Another of the lovely, and more timeless, puns in the play follows Viola’s “Dost thou live by thy tabor?” to the Fool.  It’s a fun scene – it shows (usually) that Viola is capable of holding her own in a battle of wits with the Fool, and where her buttons are: the Fool knows their location, and pushes them, every one. 

Music soothes, inspires, exacerbates, and is a handy skill when job- or wife-hunting – and it is also a standard of wonder and joy: Olivia angles for Cesario to undertake his own suit with her instead of his master’s: “I had rather hear you to solicit that Than music from the spheres.”  Which is: the celestial music supposed by Pythagoras to be produced by the regular movements of the stars and planets: heavenly music.  She’s in love, all right.  

The Fool has a few more songs allotted to him, and two of them are in the “madhouse” scene.  One is how he announces himself (as himself) to Malvolio, sitting in his dark cell. 

‘Hey, Robin, jolly Robin,
Tell me how thy lady does.’

Which is just mean, because this not-so-jolly Robin’s lady loves another. 

The other, longer song in the scene is just odd:

I am gone, sir,
And anon, sir,
I’ll be with you again,
In a trice,
Like to the old Vice,
Your need to sustain;
Who, with dagger of lath,
In his rage and his wrath,
Cries, ah, ha! to the devil:
Like a mad lad,
Pare thy nails, dad;
Adieu, good man devil.

 I got nothin’. 

Olivia is one for the musical metaphors; toward the end, when Orsino finally comes to her himself, her exasperated – and somewhat smug, given her extremely recent nuptials – challenge to him is basically “Oh, what do you want NOW?”

If it be aught to the old tune, my lord,
It is as fat and fulsome to mine ear
As howling after music.

Poor Orsino – after all his wallowing in music, in the end his suit is the old tune that is harsh and ugly, while Cesario – that is, Sebastian – provides the music Olivia dances to.  

A good many of Shakespeare’s plays end in a long verse (“If we shadows have offended…”); here, it closes with a song.  Again, this can be merry or melancholy – the stage direction is “Exeunt all, except Clown”, and this is used in some to mean that the Fool is shut out. 

When that I was and a little tiny boy,
With hey, ho, the wind and the rain,
A foolish thing was but a toy,
For the rain it raineth every day.
But when I came to man’s estate,
With hey, ho, the wind and the rain,
‘Gainst knaves and thieves men shut their gate,
For the rain it raineth every day.
But when I came, alas! to wive,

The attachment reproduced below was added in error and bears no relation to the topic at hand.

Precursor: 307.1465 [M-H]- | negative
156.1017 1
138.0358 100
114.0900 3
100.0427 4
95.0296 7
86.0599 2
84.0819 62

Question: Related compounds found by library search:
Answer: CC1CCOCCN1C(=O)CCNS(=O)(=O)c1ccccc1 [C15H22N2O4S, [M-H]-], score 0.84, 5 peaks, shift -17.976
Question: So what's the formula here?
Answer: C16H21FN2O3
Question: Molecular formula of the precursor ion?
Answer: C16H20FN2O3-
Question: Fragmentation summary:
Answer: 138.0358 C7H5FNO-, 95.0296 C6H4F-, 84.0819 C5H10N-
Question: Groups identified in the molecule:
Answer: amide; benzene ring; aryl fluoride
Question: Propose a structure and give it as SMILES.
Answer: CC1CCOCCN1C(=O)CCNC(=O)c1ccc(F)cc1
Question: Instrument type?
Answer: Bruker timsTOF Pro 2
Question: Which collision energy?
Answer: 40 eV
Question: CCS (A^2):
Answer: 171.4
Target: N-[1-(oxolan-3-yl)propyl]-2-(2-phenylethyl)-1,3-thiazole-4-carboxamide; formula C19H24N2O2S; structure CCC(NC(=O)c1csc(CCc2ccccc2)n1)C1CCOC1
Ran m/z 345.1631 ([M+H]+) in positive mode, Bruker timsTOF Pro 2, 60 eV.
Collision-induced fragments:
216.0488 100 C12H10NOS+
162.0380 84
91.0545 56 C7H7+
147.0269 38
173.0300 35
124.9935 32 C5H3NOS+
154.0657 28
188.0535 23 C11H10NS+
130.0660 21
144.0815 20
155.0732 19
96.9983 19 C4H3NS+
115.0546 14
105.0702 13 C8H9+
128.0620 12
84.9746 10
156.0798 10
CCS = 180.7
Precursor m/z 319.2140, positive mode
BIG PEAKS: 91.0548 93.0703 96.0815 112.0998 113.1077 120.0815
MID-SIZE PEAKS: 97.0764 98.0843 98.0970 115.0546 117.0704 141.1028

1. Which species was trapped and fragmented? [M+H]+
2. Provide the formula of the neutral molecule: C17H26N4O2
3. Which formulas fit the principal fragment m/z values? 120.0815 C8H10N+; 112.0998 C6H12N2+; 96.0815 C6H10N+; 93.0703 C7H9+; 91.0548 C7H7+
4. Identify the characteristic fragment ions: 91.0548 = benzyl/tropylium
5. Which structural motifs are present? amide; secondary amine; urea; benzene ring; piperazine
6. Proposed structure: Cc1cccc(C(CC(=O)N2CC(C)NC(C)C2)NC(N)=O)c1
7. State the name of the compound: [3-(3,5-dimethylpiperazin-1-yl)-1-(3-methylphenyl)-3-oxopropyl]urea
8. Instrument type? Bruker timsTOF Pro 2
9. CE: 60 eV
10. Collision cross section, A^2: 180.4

With hey, ho, the wind and the rain,
By swaggering could I never thrive,
For the rain it raineth every day.
But when I came unto my beds,
With hey, ho, the wind and the rain,
With toss-pots still had drunken heads,
For the rain it raineth every day.
A great while ago the world begun,
With hey, ho, the wind and the rain,
But that’s all one, our play is done,
And we’ll strive to please you every day.

Strangely for what is usually labeled a comedy, the L@LC production used this song to showcase the flip side of the happy endings.  While the two happy couples sit, beautiful and absorbed in each other and spotlit in the center of the rear stage, the Fool is upstage in low light singing.  He watches as, for each verse, some less happily disposed character or pair of characters exits, matched to the verses.  Kenneth Branagh’s version and the BBC do something very similar.  Tommy Steele’s Feste in the ITV production is one who is shut out, literally – the gate to Olivia’s house shuts in his face: it’s like seeing the Happily Ever After ending from the point of view of the scullery maid who used to work next to Cinderella.  (Ooh, look, a plotbunny.) 

The main reason the Hudson Valley Shakespeare Festival performance is my favorite is the music.  The band is, in a word, awesome – and Maia Guest?  Her husband, the producer of the production, said something about the innate goodness in her which lit her performance as Feste.  And it’s the same spirit that makes the music of this production the most sweet and contagious (taking contagious to mean catchy and lingering, not some reference to bad breath as I’ve seen listed), and the most out-and-out enjoyable.  Oh, and Maia’s voice – did I mention the gorgeous voice?  She’s perfect for Feste in a gender-bent production of a gender-bent story … But more on that anon.

Twelfth Night: Money matters

It really does …

Through the play money crops up over and over.  It’s a factor in the plot, to a surprising – to me at least – extent.

The Captain tells Viola he saw Sebastian riding the waves clinging to a mast, so maybe, just maybe he survived; and Viola’s response:  “For saying so, there’s gold”.

To me that says a few things.  First, Viola is well off, being used to tipping those who have done her service.  And she was clever enough to keep hold of her purse in a shipwreck.  And unless, as some directors have it, she was washed ashore with a chest of her brother’s clothes, she has to bankroll her new disguise – plus, of course, “I prithee, and I’ll pay thee bounteously, Conceal me what I am”: she will have the Captain on retainer as well.  Sebastian didn’t fare so well, as Antonio feels it necessary to give the lad his purse in case he sees some trinket in the marketplace.  “…Your store, I think, is not for idle markets, sir” – you need to be saving your money for necessities.